Eda controls stickleback armor

Finding reinforces idea that small genetic changes control widespread and major evolution

Sarah Lovinger(lovdocs2@aol.com)
Mar 27, 2005

In what could explain earlier findings that just a small number of genetic changes control the widespread evolution of many species of sticklebacks, researchers report in the March 25, 2005, Science that mutations in a single gene appear to be responsible for the changes in the armor of these widespread fish.

David Kingsley of Stanford Medical School and the Howard Hughes Medical Institute and colleagues found that reductions in the armor of threespine sticklebacks that have migrated from marine water to freshwater is an example of parallel evolution derived from an allele on a single gene, Eda.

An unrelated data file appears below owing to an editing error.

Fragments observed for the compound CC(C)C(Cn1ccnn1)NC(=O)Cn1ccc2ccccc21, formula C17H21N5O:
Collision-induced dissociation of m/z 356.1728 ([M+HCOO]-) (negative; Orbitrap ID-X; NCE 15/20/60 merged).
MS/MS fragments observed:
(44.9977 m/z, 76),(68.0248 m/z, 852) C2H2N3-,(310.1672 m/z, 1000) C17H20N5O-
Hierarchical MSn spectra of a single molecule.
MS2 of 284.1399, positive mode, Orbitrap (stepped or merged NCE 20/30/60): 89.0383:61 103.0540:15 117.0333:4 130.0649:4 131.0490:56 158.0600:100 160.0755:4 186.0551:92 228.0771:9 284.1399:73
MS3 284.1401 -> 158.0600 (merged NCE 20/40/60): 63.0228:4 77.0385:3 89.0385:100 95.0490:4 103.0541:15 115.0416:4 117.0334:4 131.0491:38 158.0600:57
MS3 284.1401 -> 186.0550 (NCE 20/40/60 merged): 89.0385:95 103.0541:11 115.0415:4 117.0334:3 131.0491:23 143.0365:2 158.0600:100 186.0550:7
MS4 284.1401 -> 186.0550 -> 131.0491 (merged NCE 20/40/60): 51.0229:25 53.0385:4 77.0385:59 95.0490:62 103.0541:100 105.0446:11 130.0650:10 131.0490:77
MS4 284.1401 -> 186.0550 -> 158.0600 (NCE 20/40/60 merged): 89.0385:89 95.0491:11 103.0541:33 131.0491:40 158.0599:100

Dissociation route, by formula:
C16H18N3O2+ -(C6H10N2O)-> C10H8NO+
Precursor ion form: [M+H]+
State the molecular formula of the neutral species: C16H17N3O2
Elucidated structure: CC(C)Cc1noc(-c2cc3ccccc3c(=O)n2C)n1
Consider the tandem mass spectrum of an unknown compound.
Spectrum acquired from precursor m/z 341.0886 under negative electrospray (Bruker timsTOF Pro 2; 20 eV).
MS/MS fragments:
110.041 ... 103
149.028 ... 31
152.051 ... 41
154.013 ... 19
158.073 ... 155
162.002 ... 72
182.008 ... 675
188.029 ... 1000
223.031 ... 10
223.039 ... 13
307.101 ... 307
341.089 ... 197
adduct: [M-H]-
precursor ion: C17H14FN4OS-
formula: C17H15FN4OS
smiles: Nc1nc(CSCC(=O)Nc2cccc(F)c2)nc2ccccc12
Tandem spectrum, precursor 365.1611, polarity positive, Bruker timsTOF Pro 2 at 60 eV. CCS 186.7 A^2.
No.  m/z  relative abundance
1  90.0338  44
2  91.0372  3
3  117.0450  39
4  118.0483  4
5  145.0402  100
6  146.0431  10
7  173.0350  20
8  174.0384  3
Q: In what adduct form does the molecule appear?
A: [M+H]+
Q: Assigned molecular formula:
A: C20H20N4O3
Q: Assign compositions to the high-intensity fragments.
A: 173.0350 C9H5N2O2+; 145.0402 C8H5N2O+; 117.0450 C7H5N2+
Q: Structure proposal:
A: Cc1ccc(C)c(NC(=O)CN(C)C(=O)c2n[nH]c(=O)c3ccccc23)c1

"This finding shows that while the morphological change is large, the underlying genetics are simple," Kingsley told The Scientist. Marine water fish carry the genetic change at such a low frequency that individual animals do not carry homozygous alleles for the gene, a condition required for the development of low-plated...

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